For the Boston Red Sox, it’s no secret the 2013 season has a very significant meaning. We have the tragic April 15th marathon bombing which left a whole city, and a nation, in terror. Then we have the triumph over tragedy, when we witnessed Daniel Nava’s go-ahead home run against Kansas City as well as Jonny Gomes ripping a double to left then proceeding to flex on while standing on base helping to jumpstart the healing process of ‘Boston Strong.’ Koji emerging out of nowhere as a dominant closer, David Ortiz’ speech that let us all know whose city this is, his grand slam in the American League Championship Series and putting the final touches on a brilliant season with a strikeout of Matt Carpenter was something that seemed more fit for a fairy tale.
But what may have eluded Boston during that 2013 season was that their number two prospect, Andrew Benintendi was drafted in the 31st round out of Madeira High School in Ohio. Benintendi elected to further his education as well as his amateur athletic career at the University of Arkansas. There, Benintendi blossomed into something special. While slashing .326/.431/.525 with 21 homers, 84 RBIs and 41 stolen bags in 49 attempts, Benintendi quickly became the talk of the town. Taking home the 2015 Golden Spikes award, given to the best college player in the nation, Benintendi got the Red Sox’ attention.
Seven picks into the 2015 Draft, Benintendi heard his name called. A couple phone calls, a negotiation and $3,590,400 later, the former Razorback was officially a part of the Boston Red Sox organization. Equipped with raw power, average defensive abilities, an advanced knowledge of the strike zone and speed, Benintendi was expected to be the center fielder of the future. But, along came Mookie Betts, who was selected to start in the All-Star game this past week and played a spectacular center field in 2015 with tremendous power and speed. Then, Jackie Bradley Jr.’s glove pushed Betts over to right field for the 2016 season.
So, where does that leave Benintendi? Once he gets over the learning curve at Double-A Portland — where he’s currently hitting .277/.342/.475 — he should be major-league ready. So how long is this learning curve going to take? That varies from player to player, but Benintendi is showing improvements at the plate as of late with nine multi-hit games in his last fifteen competitions.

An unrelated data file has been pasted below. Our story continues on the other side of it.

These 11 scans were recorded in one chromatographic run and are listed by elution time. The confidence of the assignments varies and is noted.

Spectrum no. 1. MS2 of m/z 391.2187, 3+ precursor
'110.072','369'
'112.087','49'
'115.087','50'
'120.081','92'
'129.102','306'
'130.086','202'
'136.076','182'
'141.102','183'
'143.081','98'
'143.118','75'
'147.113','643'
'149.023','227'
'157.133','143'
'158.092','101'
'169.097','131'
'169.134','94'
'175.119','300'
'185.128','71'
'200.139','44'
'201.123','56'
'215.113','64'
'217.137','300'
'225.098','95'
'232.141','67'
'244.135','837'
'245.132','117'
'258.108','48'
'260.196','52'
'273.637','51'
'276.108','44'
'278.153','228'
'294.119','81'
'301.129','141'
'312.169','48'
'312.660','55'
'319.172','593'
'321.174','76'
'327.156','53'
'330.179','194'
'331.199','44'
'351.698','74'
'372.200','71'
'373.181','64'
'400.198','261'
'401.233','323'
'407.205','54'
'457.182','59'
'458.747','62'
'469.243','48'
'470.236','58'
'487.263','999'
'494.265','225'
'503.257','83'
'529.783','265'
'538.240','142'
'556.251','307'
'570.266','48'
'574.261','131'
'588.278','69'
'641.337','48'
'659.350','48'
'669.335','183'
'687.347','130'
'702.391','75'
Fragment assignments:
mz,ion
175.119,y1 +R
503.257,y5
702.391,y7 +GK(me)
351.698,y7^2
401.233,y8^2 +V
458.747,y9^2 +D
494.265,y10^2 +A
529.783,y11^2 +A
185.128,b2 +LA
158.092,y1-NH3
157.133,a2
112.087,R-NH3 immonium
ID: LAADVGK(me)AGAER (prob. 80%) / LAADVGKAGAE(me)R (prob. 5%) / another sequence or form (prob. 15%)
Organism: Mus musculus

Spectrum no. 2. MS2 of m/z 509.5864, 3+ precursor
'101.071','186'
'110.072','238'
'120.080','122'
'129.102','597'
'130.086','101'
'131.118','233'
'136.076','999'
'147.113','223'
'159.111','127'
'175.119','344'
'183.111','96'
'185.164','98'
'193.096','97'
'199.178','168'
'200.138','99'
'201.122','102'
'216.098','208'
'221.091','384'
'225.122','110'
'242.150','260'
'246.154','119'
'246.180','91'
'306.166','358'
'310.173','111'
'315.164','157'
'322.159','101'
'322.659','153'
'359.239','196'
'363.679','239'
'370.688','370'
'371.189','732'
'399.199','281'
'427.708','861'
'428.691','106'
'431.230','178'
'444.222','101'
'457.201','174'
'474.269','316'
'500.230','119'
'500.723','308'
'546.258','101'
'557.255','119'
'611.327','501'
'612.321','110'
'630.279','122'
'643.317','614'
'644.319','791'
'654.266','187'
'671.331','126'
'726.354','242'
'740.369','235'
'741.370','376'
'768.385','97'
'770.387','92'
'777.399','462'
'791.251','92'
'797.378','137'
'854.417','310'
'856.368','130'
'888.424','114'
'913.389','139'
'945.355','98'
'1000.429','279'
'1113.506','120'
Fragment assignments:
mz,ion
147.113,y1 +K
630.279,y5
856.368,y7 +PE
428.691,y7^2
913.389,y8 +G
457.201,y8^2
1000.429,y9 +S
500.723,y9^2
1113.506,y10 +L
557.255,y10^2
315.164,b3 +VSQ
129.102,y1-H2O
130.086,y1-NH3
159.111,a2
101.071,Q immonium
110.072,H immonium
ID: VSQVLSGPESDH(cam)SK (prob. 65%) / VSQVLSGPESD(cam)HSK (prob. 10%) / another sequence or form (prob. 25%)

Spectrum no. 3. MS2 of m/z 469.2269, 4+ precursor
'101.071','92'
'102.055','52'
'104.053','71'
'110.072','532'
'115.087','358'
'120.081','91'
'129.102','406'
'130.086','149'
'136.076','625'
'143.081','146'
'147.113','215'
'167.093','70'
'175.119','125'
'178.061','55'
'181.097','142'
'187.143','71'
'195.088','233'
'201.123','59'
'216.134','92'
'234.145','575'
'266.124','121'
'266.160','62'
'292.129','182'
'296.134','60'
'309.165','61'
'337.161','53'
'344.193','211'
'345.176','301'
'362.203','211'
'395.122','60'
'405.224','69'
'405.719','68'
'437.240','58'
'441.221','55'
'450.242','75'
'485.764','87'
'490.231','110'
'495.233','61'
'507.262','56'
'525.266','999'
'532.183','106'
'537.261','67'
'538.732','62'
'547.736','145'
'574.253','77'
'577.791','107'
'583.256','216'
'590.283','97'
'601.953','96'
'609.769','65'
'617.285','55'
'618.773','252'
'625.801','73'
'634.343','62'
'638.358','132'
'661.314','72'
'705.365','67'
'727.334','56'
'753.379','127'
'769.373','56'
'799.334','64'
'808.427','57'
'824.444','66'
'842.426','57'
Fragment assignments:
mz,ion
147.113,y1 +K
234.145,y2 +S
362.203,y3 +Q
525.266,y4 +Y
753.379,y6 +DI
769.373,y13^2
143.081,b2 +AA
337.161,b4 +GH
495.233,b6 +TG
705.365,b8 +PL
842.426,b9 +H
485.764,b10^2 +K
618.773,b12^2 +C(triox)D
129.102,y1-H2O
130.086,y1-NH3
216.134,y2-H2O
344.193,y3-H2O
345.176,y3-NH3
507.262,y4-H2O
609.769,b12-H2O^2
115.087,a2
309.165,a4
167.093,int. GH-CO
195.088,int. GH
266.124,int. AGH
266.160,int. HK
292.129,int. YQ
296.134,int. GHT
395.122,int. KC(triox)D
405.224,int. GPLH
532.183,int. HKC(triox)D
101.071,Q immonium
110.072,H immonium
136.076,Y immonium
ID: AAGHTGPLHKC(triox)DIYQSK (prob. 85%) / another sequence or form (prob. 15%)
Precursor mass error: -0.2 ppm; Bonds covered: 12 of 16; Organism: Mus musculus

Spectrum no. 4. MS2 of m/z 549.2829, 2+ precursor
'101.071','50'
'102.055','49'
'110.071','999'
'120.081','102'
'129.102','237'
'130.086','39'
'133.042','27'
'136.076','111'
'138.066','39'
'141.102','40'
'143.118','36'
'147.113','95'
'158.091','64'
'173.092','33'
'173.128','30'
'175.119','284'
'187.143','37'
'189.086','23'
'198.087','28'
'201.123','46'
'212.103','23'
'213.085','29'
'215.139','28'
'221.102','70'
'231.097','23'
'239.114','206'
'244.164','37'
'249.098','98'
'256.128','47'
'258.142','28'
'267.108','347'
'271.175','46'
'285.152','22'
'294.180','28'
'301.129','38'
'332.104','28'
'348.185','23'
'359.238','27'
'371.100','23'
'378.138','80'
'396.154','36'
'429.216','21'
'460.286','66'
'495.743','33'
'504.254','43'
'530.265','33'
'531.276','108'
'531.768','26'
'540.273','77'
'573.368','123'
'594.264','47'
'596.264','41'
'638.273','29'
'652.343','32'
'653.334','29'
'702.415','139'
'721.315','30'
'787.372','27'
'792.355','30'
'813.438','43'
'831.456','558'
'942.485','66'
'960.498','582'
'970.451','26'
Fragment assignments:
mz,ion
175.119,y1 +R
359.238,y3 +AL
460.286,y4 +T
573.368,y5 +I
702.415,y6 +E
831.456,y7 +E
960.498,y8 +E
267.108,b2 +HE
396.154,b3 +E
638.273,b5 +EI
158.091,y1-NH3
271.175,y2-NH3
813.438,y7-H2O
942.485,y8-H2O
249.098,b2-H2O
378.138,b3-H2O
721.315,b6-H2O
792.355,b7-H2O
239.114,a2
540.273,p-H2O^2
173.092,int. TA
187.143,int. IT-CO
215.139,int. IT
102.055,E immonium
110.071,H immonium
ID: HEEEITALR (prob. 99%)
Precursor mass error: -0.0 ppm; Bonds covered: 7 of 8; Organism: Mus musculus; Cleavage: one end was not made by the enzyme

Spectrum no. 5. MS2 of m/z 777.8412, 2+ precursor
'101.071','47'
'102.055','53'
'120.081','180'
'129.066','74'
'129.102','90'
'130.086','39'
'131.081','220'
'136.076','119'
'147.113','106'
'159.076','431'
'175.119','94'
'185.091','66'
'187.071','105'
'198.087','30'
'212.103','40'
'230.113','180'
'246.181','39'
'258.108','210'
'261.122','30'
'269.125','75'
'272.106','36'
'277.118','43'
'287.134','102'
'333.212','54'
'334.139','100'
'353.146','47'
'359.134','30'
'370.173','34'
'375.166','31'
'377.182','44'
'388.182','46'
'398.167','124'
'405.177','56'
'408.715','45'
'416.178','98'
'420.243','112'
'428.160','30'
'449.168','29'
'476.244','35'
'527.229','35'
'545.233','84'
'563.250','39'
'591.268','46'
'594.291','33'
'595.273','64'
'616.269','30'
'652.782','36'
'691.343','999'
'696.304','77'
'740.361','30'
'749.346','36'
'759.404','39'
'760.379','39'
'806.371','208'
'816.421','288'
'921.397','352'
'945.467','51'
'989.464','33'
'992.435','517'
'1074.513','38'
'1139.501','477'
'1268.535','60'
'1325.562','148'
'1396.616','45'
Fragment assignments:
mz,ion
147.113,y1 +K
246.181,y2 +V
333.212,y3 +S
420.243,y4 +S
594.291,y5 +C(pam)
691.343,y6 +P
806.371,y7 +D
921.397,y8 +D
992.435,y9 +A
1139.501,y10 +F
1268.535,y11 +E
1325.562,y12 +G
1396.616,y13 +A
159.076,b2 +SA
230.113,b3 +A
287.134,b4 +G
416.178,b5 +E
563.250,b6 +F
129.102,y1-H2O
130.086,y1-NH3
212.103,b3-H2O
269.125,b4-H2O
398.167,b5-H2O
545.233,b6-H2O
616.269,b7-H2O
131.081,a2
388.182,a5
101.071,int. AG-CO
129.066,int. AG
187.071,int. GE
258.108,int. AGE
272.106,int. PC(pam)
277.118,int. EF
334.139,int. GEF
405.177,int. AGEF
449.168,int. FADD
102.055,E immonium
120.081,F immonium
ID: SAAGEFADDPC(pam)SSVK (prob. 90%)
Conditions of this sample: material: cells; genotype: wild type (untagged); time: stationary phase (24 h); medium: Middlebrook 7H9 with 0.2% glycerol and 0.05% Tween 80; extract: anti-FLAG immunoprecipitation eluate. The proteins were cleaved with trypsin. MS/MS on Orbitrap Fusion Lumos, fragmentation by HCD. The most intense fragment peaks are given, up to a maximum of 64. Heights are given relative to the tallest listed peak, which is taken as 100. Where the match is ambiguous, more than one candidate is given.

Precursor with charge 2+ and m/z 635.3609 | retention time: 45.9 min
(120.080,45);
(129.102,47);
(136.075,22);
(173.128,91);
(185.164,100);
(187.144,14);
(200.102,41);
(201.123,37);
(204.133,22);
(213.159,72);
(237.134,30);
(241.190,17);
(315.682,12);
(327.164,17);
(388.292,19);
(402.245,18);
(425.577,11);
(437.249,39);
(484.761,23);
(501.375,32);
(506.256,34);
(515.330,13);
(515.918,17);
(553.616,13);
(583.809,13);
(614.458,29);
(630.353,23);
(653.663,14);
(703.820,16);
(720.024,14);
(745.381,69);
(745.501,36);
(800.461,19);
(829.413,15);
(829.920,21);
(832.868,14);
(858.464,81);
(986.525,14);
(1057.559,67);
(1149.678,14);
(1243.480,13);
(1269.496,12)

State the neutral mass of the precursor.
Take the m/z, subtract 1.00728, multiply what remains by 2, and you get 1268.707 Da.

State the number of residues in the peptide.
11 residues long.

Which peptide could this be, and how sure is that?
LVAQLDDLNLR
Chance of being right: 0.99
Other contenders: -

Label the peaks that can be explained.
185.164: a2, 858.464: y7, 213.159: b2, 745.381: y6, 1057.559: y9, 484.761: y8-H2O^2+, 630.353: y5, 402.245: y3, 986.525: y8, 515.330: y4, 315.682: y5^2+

With injuries to Brock Holt, Blake Swihart, Chris Young, and Ryan LaMarre, the Red Sox are left with little depth in left field right now. Outfielder Bryce Brentz was called up from Triple-A Pawtucket to be the everyday starting left fielder until Brock Holt got back. As we’ve seen the Red Sox do before, they are going to overplay Brock Holt and he will once again, for the third season in a row, be exposed and fatigued during the second half.
Benintendi could absolutely help this club this season as early as next month. Once that learning curve is hurdled, who knows where he could wind up. But the Red Sox need to start grooming him for that left field in Fenway Park now. Not in the offseason — now. His profile fits a left fielder for Fenway Park, and with Betts and Bradley playing in the same outfield Benintendi’s defensive prowess can stay as it is. For what it’s worth, he started his first game in left field last night for Double-A Portland.
This move would also give the Red Sox an opportunity to fix what they severely damaged in Blake Swihart while trying to convert him from a catcher to and everyday left fielder. Moving Benintendi to left field would allow the team to not rush Swihart back to the position, but ease him back into where he has the most value: being a 24-year-old, switch-hitting catcher with developing defensive skills and an eagerness to absorb the league.
Could the Red Sox be hesitant to move Benintendi from center field in fear of stunting his development? Sure they could, but we’ve seen it done before. We’ve seen player not only convert to, but excel at a new position that is introduced to them. Alex Gordon of the Kansas City Royals was supposed to be the next George Brett, but is now a perennial All-Star roaming left field. Right here in our own backyard, Mookie Betts was supposed to be a great second baseman; he’s an even better right fielder. Benintendi will get his shot, and will be more than deserving of one. But for now, he’s stuck in Double-A, waiting his turn to be the next great converted prospect.